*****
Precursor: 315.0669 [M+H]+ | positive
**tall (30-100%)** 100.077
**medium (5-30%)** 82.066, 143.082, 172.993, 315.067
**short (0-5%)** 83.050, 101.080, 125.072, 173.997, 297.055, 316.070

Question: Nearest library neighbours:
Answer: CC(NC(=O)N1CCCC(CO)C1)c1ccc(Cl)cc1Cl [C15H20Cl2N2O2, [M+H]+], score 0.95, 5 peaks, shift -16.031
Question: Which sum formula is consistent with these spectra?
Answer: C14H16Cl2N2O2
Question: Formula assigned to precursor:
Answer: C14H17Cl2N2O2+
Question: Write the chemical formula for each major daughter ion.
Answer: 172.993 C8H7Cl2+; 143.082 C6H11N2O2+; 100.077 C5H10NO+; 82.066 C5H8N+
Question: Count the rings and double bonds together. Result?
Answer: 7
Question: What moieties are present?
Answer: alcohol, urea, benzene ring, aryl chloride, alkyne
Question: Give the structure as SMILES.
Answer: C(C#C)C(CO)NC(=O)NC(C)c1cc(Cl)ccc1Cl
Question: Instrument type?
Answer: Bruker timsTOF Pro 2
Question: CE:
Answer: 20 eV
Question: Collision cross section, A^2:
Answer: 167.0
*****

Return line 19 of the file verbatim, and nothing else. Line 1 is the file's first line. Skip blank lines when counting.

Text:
Question: Instrument type?